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Medications in order to treat bipolar disorder includes antidepressants, however there are times that this very treatment to reduce depression could backfire and can trigger manic episodes for some people. That’s why mental health doctors are careful in prescribing antidepressants especially to patients who already had manic episodes, because a depressive mood can become a manic episode if antidepressant drugs are taken.

Anti-manic drugs are then prescribed for these kinds of patients in order to prevent manic episodes; this drug creates sort of a baseline that could partially protect the person from medication – triggered mania caused by antidepressants.

Medications such as appetite suppressants can produce a feeling of highness which resembles that of a manic episode. Such suppressants could trigger high activity levels, abnormal sleep patterns and make the person very talkative or aggressive. Although when the patient stopped taking it, they can return to a normal mood.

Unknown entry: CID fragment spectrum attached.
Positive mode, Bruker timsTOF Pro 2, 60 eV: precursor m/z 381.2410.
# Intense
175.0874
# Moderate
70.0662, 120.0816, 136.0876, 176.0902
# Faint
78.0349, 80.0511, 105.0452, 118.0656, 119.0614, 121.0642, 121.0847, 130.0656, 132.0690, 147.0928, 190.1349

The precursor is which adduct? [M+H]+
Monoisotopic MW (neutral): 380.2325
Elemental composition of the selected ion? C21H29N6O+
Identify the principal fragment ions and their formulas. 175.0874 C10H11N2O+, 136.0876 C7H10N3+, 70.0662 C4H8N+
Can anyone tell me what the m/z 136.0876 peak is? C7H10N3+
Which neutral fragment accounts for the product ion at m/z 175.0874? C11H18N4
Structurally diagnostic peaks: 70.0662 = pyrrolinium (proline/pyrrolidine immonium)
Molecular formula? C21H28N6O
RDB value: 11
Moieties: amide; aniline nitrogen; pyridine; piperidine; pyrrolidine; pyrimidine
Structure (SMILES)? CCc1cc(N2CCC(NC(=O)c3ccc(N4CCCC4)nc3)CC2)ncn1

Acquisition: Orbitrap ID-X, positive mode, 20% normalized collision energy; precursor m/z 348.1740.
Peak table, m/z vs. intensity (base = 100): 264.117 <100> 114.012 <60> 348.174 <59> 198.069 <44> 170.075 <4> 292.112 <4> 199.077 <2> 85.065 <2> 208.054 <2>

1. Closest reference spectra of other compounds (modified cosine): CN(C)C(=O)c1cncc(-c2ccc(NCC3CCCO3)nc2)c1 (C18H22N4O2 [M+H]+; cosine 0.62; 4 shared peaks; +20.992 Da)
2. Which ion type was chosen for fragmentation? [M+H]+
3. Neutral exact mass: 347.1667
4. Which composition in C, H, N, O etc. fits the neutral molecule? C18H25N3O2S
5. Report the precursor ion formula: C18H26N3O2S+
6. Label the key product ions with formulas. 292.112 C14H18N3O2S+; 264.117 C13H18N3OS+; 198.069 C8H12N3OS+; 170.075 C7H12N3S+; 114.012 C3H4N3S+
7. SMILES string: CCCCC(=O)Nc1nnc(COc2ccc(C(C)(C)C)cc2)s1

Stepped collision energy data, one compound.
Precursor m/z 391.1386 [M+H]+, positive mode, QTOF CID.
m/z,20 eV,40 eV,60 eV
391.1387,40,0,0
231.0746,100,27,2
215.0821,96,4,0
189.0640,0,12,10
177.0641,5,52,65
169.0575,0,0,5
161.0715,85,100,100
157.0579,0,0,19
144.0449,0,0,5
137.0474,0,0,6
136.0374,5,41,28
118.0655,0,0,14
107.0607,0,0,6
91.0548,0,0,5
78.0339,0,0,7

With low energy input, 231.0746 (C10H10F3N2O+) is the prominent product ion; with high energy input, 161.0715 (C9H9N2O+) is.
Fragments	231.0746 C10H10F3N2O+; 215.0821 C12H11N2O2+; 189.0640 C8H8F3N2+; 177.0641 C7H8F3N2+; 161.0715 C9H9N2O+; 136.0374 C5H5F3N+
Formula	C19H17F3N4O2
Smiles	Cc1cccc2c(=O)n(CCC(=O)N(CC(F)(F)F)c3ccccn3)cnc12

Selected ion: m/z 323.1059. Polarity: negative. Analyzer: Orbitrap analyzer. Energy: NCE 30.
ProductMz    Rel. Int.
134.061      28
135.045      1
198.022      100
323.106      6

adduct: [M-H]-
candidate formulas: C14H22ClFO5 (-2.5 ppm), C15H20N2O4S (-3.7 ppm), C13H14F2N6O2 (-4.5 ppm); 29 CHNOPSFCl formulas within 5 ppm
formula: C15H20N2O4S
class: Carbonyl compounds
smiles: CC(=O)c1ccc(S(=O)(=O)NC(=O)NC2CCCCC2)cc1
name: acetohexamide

Here are some substances than could resemble a manic – like episode:

  • Dangerous drugs such as ecstasy, amphetamine, cocaine, and other so-called designer drugs.
  • Excessive amounts or dosage of over – the – counter drugs such as appetite suppressants and cold preparations or tranquilizers.
  • Thyroid meds or non-psychiatric medications such as corticosteroids or prednisone.
  • Too much caffeine intake

Various factors such as stress, frequent alcohol or dangerous drugs intake, and sleep deprivation may trigger bipolar episodes especially for people who have a history or have the genes of the condition. Certain medication - triggered mania could also be one of the factors that activate the manic or depressive episodes, that’s why it’s important to always notify your doctor or psychiatrist about the conditions you’ve had in the past or your medical history so that your doctor can avoid prescribing you certain medications and prevent unwanted manic episodes.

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